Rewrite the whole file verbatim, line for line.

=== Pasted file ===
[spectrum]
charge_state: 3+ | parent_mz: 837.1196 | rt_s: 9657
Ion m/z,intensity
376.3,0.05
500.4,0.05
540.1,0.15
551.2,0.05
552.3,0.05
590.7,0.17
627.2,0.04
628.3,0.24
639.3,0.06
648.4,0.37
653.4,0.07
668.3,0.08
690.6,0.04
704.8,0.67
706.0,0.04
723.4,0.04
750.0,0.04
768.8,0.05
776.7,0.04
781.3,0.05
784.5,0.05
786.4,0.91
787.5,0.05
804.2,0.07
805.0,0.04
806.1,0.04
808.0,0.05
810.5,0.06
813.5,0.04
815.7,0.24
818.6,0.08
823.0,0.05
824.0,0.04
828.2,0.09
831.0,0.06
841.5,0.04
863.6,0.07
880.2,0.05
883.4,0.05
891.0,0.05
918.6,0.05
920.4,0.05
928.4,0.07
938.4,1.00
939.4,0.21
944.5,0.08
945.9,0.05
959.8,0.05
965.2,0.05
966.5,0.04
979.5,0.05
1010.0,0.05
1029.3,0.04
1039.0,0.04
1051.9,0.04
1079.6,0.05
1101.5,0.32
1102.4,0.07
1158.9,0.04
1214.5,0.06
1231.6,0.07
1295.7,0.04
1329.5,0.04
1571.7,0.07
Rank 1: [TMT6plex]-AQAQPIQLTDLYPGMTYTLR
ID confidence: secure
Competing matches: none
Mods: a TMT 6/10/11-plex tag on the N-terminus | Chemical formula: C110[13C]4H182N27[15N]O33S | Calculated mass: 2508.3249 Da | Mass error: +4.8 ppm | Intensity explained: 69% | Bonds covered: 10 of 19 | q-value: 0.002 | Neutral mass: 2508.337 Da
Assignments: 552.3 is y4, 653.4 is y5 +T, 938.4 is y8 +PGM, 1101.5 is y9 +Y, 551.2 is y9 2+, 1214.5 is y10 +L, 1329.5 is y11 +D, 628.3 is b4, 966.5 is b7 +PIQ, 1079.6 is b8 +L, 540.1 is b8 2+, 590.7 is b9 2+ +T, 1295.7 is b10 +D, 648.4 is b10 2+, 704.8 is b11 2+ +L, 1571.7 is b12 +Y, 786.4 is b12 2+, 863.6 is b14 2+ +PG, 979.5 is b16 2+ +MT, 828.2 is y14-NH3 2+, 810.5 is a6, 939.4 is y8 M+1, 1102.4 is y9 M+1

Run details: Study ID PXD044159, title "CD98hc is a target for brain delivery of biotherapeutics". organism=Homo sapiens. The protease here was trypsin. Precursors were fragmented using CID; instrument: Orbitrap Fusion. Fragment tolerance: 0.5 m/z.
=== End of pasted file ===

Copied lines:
[spectrum]
charge_state: 3+ | parent_mz: 837.1196 | rt_s: 9657
Ion m/z,intensity
376.3,0.05
500.4,0.05
540.1,0.15
551.2,0.05
552.3,0.05
590.7,0.17
627.2,0.04
628.3,0.24
639.3,0.06
648.4,0.37
653.4,0.07
668.3,0.08
690.6,0.04
704.8,0.67
706.0,0.04
723.4,0.04
750.0,0.04
768.8,0.05
776.7,0.04
781.3,0.05
784.5,0.05
786.4,0.91
787.5,0.05
804.2,0.07
805.0,0.04
806.1,0.04
808.0,0.05
810.5,0.06
813.5,0.04
815.7,0.24
818.6,0.08
823.0,0.05
824.0,0.04
828.2,0.09
831.0,0.06
841.5,0.04
863.6,0.07
880.2,0.05
883.4,0.05
891.0,0.05
918.6,0.05
920.4,0.05
928.4,0.07
938.4,1.00
939.4,0.21
944.5,0.08
945.9,0.05
959.8,0.05
965.2,0.05
966.5,0.04
979.5,0.05
1010.0,0.05
1029.3,0.04
1039.0,0.04
1051.9,0.04
1079.6,0.05
1101.5,0.32
1102.4,0.07
1158.9,0.04
1214.5,0.06
1231.6,0.07
1295.7,0.04
1329.5,0.04
1571.7,0.07
Rank 1: [TMT6plex]-AQAQPIQLTDLYPGMTYTLR
ID confidence: secure
Competing matches: none
Mods: a TMT 6/10/11-plex tag on the N-terminus | Chemical formula: C110[13C]4H182N27[15N]O33S | Calculated mass: 2508.3249 Da | Mass error: +4.8 ppm | Intensity explained: 69% | Bonds covered: 10 of 19 | q-value: 0.002 | Neutral mass: 2508.337 Da
Assignments: 552.3 is y4, 653.4 is y5 +T, 938.4 is y8 +PGM, 1101.5 is y9 +Y, 551.2 is y9 2+, 1214.5 is y10 +L, 1329.5 is y11 +D, 628.3 is b4, 966.5 is b7 +PIQ, 1079.6 is b8 +L, 540.1 is b8 2+, 590.7 is b9 2+ +T, 1295.7 is b10 +D, 648.4 is b10 2+, 704.8 is b11 2+ +L, 1571.7 is b12 +Y, 786.4 is b12 2+, 863.6 is b14 2+ +PG, 979.5 is b16 2+ +MT, 828.2 is y14-NH3 2+, 810.5 is a6, 939.4 is y8 M+1, 1102.4 is y9 M+1

Run details: Study ID PXD044159, title "CD98hc is a target for brain delivery of biotherapeutics". organism=Homo sapiens. The protease here was trypsin. Precursors were fragmented using CID; instrument: Orbitrap Fusion. Fragment tolerance: 0.5 m/z.